The BMW 3 Series' outstanding performance and handling complete a consummate all-rounder
What is it?
This is the BMW 318d SE auto. The launch of the facelifted BMW 3-series marks the first time that the 141bhp 2.0-litre diesel engine is available with an automatic gearbox.
This SE edition does not have iDrive, so the facelift changes are restricted to the outside of the car, with minor modifications to the rear lights, bonnet and bootlid.
What’s it like?
This superb diesel engine works particularly well in the lower-tuned set-up found in the BMW 318d SE auto. It’s near silent at idle and has one of the smoothest torque curves of any car on the market.
Even with such a good motor, there’s a lot that can go wrong when you bolt on an automatic gearbox. All too often with diesel autos, the ’box will change down as you squeeze the right pedal and leave you at exactly the same speed, between gears, with the engine near the red line.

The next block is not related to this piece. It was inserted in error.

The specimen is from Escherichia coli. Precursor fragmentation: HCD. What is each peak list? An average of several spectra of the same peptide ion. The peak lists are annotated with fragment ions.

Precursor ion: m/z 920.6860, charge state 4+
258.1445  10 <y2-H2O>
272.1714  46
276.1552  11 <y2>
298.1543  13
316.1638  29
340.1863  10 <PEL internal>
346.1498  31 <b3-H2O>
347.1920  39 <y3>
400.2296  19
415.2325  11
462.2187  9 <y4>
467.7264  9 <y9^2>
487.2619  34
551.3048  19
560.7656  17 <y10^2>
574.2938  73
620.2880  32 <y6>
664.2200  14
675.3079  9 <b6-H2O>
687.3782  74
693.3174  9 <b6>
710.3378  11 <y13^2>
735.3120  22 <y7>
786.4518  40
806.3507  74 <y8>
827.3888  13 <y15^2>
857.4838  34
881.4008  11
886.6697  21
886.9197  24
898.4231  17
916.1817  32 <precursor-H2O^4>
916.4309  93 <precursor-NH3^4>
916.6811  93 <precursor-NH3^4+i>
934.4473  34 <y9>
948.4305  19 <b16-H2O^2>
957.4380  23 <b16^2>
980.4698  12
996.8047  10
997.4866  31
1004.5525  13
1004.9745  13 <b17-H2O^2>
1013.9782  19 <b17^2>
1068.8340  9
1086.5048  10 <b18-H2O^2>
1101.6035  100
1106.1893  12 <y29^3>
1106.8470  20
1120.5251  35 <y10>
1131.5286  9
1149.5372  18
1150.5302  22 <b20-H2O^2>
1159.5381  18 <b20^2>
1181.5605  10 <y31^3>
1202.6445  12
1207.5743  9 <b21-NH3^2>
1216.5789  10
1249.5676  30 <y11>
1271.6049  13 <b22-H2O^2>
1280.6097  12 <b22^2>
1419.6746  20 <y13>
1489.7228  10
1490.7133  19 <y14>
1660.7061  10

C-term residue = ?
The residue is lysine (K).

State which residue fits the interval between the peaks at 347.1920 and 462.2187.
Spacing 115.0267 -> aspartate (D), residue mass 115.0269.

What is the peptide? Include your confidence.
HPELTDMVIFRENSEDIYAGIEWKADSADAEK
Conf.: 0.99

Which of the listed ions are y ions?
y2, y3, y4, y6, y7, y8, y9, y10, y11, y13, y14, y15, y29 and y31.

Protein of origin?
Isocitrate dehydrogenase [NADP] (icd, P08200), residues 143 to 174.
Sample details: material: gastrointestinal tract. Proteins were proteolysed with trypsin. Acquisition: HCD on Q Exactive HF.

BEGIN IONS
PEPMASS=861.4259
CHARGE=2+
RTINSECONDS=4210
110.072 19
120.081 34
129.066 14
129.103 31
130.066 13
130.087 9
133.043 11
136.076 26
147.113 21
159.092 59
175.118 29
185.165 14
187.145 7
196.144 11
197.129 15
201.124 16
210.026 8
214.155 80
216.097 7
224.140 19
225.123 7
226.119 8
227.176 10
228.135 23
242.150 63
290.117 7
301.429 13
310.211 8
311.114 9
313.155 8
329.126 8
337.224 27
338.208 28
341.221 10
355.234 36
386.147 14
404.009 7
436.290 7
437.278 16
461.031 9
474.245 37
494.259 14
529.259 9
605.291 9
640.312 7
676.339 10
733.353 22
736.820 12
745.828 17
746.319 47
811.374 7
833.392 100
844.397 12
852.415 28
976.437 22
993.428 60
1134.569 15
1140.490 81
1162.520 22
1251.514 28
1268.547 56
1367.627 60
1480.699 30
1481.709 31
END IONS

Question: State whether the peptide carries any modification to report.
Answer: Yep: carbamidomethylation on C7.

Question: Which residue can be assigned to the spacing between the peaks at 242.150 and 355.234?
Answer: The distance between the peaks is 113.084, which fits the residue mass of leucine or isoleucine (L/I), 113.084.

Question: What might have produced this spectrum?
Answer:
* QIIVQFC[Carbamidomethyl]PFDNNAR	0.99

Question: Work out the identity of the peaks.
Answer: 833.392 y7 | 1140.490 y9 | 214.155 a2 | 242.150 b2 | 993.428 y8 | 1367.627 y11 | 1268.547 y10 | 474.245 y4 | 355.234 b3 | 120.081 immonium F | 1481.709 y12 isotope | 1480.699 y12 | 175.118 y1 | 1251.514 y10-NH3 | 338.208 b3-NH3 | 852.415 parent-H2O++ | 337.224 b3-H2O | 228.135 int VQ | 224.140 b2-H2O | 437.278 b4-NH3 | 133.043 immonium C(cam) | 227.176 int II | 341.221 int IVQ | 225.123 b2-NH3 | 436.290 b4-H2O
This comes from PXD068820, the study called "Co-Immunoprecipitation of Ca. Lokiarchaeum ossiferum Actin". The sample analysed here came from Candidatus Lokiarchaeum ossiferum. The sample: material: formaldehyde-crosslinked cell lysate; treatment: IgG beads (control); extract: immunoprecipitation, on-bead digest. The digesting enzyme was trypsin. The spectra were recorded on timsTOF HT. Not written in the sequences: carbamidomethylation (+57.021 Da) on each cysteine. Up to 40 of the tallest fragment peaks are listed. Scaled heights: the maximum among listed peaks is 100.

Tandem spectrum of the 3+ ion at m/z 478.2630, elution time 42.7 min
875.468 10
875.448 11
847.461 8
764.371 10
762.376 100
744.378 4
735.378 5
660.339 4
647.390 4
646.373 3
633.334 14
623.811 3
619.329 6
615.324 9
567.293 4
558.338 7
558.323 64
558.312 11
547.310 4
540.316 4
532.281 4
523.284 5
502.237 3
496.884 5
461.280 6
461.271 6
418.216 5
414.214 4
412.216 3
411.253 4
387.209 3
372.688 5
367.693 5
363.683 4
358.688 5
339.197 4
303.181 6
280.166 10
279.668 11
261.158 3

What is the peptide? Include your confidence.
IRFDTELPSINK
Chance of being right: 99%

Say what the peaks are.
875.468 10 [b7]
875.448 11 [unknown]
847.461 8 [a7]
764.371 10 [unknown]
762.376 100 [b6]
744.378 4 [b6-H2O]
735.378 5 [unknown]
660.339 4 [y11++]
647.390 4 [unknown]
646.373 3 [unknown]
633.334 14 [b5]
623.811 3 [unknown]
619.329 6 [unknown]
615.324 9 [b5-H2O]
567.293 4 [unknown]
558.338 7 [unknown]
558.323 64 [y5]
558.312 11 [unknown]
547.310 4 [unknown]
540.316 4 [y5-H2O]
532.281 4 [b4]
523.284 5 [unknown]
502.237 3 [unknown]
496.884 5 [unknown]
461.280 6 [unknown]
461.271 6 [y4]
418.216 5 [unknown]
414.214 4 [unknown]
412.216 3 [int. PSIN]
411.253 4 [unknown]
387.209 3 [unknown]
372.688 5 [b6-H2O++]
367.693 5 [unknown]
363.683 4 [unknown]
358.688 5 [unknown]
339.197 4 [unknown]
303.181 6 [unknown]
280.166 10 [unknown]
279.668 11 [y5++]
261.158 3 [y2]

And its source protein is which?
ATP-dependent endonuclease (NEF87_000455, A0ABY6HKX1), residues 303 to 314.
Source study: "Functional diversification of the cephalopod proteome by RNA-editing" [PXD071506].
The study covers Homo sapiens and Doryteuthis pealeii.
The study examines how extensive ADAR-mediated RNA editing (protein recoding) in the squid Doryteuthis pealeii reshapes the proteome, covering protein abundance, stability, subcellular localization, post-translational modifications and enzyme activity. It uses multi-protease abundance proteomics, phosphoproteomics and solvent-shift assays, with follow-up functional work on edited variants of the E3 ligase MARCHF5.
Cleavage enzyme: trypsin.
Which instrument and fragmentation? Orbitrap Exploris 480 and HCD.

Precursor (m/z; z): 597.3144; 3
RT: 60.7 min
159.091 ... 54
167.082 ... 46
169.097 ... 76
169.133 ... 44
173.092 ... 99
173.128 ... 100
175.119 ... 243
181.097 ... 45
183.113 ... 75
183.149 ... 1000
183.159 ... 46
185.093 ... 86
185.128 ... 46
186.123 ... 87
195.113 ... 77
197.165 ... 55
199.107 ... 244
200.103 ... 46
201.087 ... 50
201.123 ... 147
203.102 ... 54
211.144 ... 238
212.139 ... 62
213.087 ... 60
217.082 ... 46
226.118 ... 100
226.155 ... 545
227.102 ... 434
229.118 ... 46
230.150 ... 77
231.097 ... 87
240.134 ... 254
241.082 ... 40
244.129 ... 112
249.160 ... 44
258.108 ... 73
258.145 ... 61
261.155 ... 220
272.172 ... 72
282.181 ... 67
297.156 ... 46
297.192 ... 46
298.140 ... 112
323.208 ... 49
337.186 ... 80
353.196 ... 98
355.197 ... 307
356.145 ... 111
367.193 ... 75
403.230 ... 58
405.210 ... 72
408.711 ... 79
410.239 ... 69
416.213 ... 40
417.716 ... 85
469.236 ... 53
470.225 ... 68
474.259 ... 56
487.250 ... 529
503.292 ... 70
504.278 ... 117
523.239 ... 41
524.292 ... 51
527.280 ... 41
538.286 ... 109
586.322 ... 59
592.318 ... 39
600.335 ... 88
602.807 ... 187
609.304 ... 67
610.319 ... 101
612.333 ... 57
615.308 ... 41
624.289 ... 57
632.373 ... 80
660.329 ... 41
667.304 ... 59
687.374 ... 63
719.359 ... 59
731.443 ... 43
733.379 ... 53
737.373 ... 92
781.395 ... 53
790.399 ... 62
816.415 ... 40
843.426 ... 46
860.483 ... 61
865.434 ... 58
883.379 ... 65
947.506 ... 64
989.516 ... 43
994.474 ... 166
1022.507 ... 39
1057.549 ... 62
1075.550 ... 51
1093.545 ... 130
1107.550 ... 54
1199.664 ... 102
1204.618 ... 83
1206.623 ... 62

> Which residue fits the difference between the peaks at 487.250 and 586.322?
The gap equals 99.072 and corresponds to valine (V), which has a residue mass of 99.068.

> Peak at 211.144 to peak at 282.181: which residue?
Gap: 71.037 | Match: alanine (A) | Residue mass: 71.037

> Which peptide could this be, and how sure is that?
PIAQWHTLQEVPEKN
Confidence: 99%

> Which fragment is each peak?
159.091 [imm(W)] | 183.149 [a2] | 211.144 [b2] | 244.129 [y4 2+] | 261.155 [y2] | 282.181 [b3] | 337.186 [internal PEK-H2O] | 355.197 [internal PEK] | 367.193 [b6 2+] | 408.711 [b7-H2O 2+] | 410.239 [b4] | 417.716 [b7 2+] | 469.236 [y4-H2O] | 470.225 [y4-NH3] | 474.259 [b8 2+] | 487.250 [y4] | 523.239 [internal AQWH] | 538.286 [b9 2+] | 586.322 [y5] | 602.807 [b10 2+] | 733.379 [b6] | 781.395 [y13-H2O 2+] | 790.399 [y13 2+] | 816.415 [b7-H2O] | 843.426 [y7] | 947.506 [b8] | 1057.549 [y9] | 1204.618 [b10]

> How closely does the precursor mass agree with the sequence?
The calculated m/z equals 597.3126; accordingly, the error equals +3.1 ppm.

In the case of the 318d SE auto, however, there’s no need to worry. This pairing of six-speed torque converter gearbox and diesel engine is as good as it gets. In more than 150 miles of mixed urban and motorway driving, not once did the 318d feel as though the car was in the wrong gear – not on a high-speed bend, not when changing lanes or descending a steep hill.
Similarly, despite being at the bottom end of the 3-series engine range, at no time did the car feel underpowered. It’s not quick, obviously, but the natural 3-series chassis balance makes up for any power shortfall.
Should I buy one?
The BMW 318d is certainly a tempting choice, but the 318d SE auto isn’t quite a perfect motoring experience.
The base-spec sound system functions well, but has no bluetooth connectivity – it should be standard nowadays. The run-flats destroy the ride quality in town and the handling on poorly surfaced high-speed bends.
These issues aside, however, the 318d auto remains a fine, efficient sports saloon, uncompromised by the addition of the auto 'box.